The Island Universe
The topic of religion seems to be of great importance to the books we have read in this course. In Ishiguro’s Never Let Me Go we see the characters submit to the will of their creators. Some follow their predetermined path without question, some choose to follow this path. Just like good religious followers they ultimately do the bidding of their creator(s) with or without questioning it.
We see more religious undertones within H.G. Wells’s The Island of Dr. Moreau. We can think of the island as a microcosm of the universe with Moreau as a god and the beasts as humans. Wells was obviously was drawing upon two important thoughts when he wrote this book in 1896. Darwin’s natural Selection and the other was Nietzsche’s The Gay Science.
In Wells’s metaphor we see Moreau carve men out of beasts. This is a nod to evolutionary theory in that it refers to man coming into existence from animal origins. On this island the animals suffer pain at the hands of the creator, much like humans suffer on earth. This idea is never more prevalent than when Prendick says,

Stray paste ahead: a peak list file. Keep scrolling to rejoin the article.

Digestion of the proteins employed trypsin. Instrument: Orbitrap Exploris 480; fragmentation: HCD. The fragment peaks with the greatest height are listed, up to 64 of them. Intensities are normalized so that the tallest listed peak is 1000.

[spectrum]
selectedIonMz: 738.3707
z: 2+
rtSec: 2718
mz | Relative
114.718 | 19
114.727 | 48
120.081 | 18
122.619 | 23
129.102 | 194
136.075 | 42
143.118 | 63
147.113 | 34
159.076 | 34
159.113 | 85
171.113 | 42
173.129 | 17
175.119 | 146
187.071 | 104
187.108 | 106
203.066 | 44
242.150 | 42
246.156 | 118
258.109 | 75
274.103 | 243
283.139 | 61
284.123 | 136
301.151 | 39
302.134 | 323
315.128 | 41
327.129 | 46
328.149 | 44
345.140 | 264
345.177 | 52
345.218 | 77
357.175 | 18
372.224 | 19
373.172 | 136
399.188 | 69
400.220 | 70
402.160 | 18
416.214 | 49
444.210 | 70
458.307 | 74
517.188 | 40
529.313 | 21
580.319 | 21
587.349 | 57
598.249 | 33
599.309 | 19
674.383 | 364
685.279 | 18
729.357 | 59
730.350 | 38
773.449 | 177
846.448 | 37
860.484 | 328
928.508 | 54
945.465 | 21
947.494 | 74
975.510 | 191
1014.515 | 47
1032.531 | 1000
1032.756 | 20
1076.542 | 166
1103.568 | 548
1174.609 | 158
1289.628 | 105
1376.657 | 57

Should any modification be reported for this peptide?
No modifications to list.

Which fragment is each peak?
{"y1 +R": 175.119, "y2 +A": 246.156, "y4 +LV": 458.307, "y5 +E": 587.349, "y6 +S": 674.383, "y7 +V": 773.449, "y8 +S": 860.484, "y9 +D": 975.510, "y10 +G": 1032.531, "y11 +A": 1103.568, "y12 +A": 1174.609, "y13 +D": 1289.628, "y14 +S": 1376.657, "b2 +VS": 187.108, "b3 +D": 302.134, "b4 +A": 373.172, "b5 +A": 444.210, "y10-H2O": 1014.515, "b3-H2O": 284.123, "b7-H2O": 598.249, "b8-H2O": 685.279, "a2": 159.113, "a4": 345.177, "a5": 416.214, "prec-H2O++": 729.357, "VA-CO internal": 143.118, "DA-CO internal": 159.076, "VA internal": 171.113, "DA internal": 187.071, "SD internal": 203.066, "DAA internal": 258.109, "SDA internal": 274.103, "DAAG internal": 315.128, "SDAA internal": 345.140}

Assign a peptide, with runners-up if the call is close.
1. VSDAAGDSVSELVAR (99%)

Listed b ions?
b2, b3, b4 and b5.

“I must confess that I lost faith in the sanity of the world when I saw it suffering the painful disorder of this island. A blind Fate, a vast pitiless Mechanism, seemed to cut and shape the fabric of existence and I, Moreau (by his passion for research), Montgomery (by his passion for drink), the Beast People with their instincts and mental restrictions, were torn and crushed, ruthlessly, inevitably, amid the infinite complexity of its incessant wheels.” (end of ch. 16)
Wells suggests that we all suffer, unavoidably at the hands of higher beings and for no reason. This religious metaphor is even more apparent as the beasts make laws, but have a tendency to revert to their animal states. Just like the restrictions placed on humanity by religions, people relentlessly have extra-marital sex, consume alcohol, and commit various other sins.
The other significant social idea that Wells draws upon is Nietzsche’s 1882 declaration that “God is dead”. The puma breaks free and kills Moreau, just as Nietzsche has killed god. Nietzsche kills god in as much as you can dispatch a faith-based, improvable being whose existence is based on saying it is alive; saying it is dead.
Wells bears witness to the creation of mankind, the purposeless suffering of humanity, and the eventual destruction of a merciless creator. But just as no one believes Prendick, we are to assume that the majority of people have not realized all that Wells has beheld in nineteenth century thought.